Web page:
U.S. Rep. Keith Ellison has become the first Minnesota elected official to step forward and address the connections between the Summer Olympics and China’s foreign policy and domestic human rights policies.
The Democratic 5th District congressman issued a remarkably strong statement Friday that broadly criticized the Chinese government for its Tibet policy and for its relationship with Sudan’s leaders “as they commit genocide on the citizens of Darfur.”
The recent riots and crackdown in Tibet and the Beijing government’s sales of arms to — and reliance of oil from — Sudan are two issues that have some human rights activists and politicians worldwide calling for a boycott of the Olympics.
Ellison criticizes China stands but stops short of Games boycott
But Ellison stopped short of that.
“If China wants to host the Olympics this summer, an event that embodies the promise of the youth of the world, then China must begin to exhibit the moral leadership that goes with such an honor,” Ellison said in his statement. “That starts with Tibet — today. If China does not demonstrate the moral leadership required, we should utilize every economic and moral tool at the world’s disposal to reprimand China accordingly.”
“If” China “wants” to host the Games? And use every “moral tool at the world’s disposal”?
The congressman seems to be skating close to the “b” word, which has been supported for a variety of reasons by 14 members of the House now, under the terms of Resolution 610.
The resolution includes a litany of complaints against China. Indeed, it was first introduced last August by an odd bipartisan group of House members, led by conservatives, such as Dana Rohrabacher, R-Calif., and Frank Wolf, R-Va., and Maxine Waters, D-Calif., a liberal and former chair of the Congressional Black Caucus. War-torn Darfur, and Sudan’s role there, triggered the resolution last year.
More recently, Wolf chided President Bush for reiterating that he will attend the Beijing Games and their Opening Ceremonies. Wolf has talked about barring the use of federal funds to send government officials — with the exception of Bush — to the Games.
Wolf has said any American seen cheering in the Beijing stadiums “will go down in history as cooperating in the ‘genocide Olympics’ of 2008. And history will never, ever, ever forgive them.”
Over the weekend, Ellison wasn’t available to elaborate on his Olympics statement. His office confirmed this morning that the congressman was in Egypt and met with the prime minister there. Further details of Ellison’s trip are not being revealed for security reasons.
But Rick Jauert, Ellison’s Washington communications director, told MinnPost Sunday night that Ellison isn’t ready yet to jump on a boycott bandwagon.
Ellison is “really frustrated” by China’s stances in Darfur and Tibet, Jauert said. But “what that vehicle is” to register the proper message to the Chinese is unclear, Jauert said. More discussions and briefings on the Tibet issue are expected soon at the Capitol.
Minnesota athletes, understandably, oppose boycott
For their part, a handful of Minnesota athletes interviewed recently and asked about a potential boycott of the Games expressed opposition to such a notion. As has been previously reported in MinnPost, some key anti-China activists on the Darfur issue have stated they, too, don’t want to disrupt the athletic aspect of the Olympics. Rather, they will attempt to demonstrate in Beijing and leverage the Games and the publicity of the global audience.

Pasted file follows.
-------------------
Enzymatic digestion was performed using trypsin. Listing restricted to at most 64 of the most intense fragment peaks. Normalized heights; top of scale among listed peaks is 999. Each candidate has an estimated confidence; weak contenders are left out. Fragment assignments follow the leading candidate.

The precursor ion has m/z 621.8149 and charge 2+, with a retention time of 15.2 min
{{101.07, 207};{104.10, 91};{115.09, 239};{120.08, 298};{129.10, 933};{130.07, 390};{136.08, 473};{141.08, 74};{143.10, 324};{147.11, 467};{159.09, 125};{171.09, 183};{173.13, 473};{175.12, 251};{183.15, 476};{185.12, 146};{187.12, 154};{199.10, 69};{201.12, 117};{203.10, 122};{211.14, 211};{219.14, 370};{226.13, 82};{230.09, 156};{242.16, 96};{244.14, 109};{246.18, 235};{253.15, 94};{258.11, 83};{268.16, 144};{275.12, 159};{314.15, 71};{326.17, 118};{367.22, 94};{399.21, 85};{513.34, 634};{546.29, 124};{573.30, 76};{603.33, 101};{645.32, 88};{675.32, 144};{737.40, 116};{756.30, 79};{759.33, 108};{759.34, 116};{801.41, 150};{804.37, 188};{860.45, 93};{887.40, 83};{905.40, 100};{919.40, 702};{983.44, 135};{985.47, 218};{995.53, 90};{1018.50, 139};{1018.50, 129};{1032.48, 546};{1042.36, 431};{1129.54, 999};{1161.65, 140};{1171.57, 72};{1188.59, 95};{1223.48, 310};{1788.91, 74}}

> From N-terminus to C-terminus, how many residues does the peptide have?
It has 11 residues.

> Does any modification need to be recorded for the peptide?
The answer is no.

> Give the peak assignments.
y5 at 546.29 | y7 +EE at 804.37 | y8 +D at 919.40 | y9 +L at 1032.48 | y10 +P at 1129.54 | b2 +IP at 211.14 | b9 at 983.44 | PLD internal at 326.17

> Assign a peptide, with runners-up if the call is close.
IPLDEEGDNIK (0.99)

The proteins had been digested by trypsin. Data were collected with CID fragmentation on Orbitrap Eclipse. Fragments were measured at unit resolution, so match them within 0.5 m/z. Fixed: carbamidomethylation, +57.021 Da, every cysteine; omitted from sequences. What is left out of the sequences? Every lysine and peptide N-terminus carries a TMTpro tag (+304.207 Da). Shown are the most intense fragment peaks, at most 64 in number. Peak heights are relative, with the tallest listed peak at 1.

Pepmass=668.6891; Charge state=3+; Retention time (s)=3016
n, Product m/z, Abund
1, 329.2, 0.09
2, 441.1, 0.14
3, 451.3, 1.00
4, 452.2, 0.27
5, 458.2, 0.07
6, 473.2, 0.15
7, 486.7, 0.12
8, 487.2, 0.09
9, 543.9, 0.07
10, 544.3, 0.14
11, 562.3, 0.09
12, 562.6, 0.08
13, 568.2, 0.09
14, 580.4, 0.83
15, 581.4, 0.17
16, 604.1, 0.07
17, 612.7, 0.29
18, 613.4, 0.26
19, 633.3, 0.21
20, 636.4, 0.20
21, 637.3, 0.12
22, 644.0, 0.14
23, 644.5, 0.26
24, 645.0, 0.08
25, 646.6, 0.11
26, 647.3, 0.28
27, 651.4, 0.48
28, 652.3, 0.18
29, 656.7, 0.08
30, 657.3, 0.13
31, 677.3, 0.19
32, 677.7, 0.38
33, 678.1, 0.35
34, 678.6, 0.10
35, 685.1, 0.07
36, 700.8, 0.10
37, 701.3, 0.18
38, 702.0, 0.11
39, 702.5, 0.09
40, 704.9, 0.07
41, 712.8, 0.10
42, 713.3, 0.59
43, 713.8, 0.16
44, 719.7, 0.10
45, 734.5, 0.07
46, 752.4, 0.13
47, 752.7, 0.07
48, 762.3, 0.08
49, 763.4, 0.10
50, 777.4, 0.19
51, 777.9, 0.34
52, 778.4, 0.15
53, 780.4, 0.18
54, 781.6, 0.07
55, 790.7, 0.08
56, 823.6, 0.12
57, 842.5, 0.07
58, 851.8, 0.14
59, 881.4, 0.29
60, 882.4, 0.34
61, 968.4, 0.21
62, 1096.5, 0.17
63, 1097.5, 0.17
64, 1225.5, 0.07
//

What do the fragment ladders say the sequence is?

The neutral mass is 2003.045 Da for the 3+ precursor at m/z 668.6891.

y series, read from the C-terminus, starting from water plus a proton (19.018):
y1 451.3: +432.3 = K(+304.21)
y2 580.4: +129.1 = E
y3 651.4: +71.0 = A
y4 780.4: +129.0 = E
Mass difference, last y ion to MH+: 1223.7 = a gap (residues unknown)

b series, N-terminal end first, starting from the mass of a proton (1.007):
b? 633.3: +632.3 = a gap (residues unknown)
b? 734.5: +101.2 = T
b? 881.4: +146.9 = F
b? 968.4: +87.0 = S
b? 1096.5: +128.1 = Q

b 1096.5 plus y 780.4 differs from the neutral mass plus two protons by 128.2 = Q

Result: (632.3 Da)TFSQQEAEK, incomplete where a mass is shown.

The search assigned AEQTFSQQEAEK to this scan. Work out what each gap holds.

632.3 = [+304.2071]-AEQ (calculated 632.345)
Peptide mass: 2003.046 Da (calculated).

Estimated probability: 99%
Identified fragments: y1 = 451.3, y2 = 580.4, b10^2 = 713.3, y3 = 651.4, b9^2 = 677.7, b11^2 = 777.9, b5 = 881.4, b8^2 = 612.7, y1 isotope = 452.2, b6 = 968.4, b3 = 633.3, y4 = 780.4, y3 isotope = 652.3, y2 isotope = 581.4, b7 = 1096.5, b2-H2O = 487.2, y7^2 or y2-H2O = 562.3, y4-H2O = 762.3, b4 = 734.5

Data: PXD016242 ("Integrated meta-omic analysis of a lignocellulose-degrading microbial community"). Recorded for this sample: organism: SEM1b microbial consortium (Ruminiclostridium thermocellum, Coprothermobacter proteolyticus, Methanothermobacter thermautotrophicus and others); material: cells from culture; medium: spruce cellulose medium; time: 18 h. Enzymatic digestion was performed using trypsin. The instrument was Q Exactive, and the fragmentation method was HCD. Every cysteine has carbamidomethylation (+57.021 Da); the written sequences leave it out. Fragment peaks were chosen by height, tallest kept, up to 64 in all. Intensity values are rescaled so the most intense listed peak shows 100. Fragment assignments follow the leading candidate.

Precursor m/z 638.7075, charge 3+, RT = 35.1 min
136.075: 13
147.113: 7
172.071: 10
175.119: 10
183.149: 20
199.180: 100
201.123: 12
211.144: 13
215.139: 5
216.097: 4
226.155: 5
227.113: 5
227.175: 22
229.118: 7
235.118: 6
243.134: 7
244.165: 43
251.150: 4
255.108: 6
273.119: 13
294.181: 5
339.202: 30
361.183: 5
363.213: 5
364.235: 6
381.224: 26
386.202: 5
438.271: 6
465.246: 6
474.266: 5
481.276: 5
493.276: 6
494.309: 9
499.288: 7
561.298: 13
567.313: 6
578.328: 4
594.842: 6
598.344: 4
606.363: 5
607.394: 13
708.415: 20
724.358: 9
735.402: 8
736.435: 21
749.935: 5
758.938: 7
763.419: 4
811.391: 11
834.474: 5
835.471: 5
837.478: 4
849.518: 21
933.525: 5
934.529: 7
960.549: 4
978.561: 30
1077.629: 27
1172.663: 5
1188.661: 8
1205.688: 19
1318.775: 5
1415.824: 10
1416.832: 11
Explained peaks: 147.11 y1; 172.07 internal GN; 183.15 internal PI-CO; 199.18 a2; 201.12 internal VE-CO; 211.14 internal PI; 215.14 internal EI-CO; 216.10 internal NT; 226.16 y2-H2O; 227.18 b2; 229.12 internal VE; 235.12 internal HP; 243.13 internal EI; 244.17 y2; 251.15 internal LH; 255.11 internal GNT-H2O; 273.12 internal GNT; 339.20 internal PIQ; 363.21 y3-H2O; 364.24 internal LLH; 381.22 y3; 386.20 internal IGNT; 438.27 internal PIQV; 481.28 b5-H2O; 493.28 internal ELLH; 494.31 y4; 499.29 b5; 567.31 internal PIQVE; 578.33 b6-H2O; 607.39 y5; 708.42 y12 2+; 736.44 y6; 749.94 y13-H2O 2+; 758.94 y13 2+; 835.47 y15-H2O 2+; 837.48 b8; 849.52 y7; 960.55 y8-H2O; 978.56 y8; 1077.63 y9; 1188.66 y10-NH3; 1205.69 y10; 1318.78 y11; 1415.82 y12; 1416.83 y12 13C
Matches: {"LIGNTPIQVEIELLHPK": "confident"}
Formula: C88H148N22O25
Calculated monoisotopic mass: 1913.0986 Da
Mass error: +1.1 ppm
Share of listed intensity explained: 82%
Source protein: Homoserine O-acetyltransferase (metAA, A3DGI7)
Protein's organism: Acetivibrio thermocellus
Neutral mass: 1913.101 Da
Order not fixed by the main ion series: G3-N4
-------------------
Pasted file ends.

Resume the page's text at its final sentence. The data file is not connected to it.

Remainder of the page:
Shani Marks, the former Gophers track star, the defending national triple jump champ and a strong candidate to make the U.S. Olympic track team, said last week she didn’t expect much support from U.S. athletes for any political actions at the Games.
“Personally, I think as an athlete your one focus is being prepared on that day or on those days [you compete],” Marks said.
Katie McGregor — another local Olympic candidate, she in the 10,000 meters — said she, too, will stay away from political statements, if she gets to Beijing, and would expect political groups to seek support from higher profile athletes than she.
Besides, an Olympics happens only every four years for athletes, often a once-in-a-lifetime opportunity after years of grueling training in sports with limited financial return.
Still, creativity among some athletes is percolating. Romain Mesnil, a French pole vaulter and world championship silver medalist, suggested over the weekend that athletes wear relatively harmless and discreet green armbands during the Games to bring a spotlight to human rights issues in China.
And there continues to be conversation in Europe that some nations may boycott only the Opening Ceremonies as a slap at the Chinese, but not as a punishment to athletes. A new poll, released in France Monday, shows that about half of those polled favor a boycott of the Ceremonies, but not of the entire Games.
The chorus of diverse voices — from Ellison’s to Mesnil’s — has created enough buzz that International Olympic Committee President Jacques Rogge felt compelled Sunday to issue a statement from his office in Switzerland as the symbolic Olympic torch relay kicked off this morning in Greece, but the event was disrupted by a handful of protesters.
“We believe that China will change by opening the country to the scrutiny of the world through the 25,000 media who will attend the Games,” Rogge said. “The Olympic Games are a force for good. They are a catalyst for change, not a panacea for all ills.”
Among others, Congressman Ellison is watching and, according to Jauert, pondering his next step.